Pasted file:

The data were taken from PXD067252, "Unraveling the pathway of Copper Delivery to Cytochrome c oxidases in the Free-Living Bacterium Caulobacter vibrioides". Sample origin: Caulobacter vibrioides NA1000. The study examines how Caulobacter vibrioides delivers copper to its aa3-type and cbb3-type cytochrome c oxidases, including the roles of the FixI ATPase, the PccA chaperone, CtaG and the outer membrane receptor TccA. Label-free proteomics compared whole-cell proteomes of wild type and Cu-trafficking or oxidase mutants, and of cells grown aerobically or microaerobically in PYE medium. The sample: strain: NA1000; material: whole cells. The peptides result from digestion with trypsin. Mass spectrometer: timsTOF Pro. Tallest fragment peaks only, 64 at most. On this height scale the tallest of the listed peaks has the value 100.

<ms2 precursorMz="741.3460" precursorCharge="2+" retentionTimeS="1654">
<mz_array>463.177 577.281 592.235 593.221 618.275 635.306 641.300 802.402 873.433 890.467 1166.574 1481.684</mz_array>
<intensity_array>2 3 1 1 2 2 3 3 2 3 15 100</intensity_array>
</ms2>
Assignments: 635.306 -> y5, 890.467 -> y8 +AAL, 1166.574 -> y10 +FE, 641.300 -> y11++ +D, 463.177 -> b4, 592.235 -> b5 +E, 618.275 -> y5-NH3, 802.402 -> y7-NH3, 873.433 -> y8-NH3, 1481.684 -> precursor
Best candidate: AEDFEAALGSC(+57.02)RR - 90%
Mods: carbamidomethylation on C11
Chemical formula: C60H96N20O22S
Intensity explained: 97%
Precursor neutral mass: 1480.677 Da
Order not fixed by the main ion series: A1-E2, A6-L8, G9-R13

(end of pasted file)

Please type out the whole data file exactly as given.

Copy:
The data were taken from PXD067252, "Unraveling the pathway of Copper Delivery to Cytochrome c oxidases in the Free-Living Bacterium Caulobacter vibrioides". Sample origin: Caulobacter vibrioides NA1000. The study examines how Caulobacter vibrioides delivers copper to its aa3-type and cbb3-type cytochrome c oxidases, including the roles of the FixI ATPase, the PccA chaperone, CtaG and the outer membrane receptor TccA. Label-free proteomics compared whole-cell proteomes of wild type and Cu-trafficking or oxidase mutants, and of cells grown aerobically or microaerobically in PYE medium. The sample: strain: NA1000; material: whole cells. The peptides result from digestion with trypsin. Mass spectrometer: timsTOF Pro. Tallest fragment peaks only, 64 at most. On this height scale the tallest of the listed peaks has the value 100.

<ms2 precursorMz="741.3460" precursorCharge="2+" retentionTimeS="1654">
<mz_array>463.177 577.281 592.235 593.221 618.275 635.306 641.300 802.402 873.433 890.467 1166.574 1481.684</mz_array>
<intensity_array>2 3 1 1 2 2 3 3 2 3 15 100</intensity_array>
</ms2>
Assignments: 635.306 -> y5, 890.467 -> y8 +AAL, 1166.574 -> y10 +FE, 641.300 -> y11++ +D, 463.177 -> b4, 592.235 -> b5 +E, 618.275 -> y5-NH3, 802.402 -> y7-NH3, 873.433 -> y8-NH3, 1481.684 -> precursor
Best candidate: AEDFEAALGSC(+57.02)RR - 90%
Mods: carbamidomethylation on C11
Chemical formula: C60H96N20O22S
Intensity explained: 97%
Precursor neutral mass: 1480.677 Da
Order not fixed by the main ion series: A1-E2, A6-L8, G9-R13